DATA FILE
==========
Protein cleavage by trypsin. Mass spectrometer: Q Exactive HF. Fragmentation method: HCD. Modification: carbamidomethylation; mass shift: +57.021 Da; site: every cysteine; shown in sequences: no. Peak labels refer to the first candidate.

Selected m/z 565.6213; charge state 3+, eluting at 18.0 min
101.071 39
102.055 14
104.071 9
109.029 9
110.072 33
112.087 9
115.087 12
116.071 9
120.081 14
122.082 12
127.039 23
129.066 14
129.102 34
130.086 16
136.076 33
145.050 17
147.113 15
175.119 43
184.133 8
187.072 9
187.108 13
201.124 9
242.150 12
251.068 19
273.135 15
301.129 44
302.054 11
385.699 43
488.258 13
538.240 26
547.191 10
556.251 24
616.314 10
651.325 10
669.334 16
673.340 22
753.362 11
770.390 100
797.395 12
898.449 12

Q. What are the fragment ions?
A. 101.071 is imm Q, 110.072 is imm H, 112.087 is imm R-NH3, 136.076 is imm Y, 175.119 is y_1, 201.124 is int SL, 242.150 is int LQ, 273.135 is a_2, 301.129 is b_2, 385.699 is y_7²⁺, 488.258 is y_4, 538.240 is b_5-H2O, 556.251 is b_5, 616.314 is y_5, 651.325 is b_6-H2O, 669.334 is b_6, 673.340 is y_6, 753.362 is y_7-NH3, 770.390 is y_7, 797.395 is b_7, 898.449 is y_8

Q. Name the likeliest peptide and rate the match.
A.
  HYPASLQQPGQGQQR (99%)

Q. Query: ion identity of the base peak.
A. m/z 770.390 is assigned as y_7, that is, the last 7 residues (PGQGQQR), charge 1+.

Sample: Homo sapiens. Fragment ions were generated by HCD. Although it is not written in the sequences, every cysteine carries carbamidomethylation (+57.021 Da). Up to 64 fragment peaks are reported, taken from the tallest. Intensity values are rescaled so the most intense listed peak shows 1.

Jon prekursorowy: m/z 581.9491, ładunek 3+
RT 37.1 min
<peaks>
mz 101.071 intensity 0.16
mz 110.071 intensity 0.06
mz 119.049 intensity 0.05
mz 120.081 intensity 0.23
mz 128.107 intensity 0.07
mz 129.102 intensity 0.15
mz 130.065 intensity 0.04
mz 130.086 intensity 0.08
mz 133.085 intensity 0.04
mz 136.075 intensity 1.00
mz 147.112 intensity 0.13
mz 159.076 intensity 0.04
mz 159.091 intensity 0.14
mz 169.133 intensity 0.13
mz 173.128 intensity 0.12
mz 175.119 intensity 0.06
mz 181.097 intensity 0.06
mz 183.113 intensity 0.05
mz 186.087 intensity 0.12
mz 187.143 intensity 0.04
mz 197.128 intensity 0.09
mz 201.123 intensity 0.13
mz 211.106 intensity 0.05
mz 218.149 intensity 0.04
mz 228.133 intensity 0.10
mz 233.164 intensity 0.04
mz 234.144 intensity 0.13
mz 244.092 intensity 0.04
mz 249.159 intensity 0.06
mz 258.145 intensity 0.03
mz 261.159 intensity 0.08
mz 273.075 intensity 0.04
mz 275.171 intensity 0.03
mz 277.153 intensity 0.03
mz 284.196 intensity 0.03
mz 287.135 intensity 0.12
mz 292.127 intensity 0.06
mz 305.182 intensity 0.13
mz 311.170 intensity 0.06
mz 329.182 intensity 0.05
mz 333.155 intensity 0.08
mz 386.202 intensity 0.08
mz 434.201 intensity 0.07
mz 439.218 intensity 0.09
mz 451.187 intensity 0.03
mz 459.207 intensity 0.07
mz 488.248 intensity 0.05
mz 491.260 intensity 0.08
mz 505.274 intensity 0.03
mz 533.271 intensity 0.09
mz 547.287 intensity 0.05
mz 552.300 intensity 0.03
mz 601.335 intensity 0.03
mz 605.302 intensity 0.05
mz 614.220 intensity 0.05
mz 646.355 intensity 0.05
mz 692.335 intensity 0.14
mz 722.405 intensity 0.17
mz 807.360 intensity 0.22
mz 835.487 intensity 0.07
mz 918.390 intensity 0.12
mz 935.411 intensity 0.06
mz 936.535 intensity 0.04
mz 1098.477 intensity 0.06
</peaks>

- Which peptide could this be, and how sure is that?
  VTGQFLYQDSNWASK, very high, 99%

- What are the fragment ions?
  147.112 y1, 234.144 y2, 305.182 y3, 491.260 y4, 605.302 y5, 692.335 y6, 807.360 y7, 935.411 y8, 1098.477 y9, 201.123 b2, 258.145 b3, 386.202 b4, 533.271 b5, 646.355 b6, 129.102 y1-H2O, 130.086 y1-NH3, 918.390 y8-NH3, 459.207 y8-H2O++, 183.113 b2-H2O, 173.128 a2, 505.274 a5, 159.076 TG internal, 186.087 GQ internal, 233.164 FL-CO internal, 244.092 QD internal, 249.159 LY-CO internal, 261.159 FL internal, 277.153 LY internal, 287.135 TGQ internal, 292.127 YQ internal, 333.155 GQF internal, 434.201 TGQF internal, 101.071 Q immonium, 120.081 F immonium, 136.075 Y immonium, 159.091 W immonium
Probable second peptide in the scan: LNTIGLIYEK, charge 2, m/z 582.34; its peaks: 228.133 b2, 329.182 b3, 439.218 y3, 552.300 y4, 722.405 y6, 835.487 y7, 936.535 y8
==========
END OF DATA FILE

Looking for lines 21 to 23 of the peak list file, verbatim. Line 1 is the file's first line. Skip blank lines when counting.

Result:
184.133 8
187.072 9
187.108 13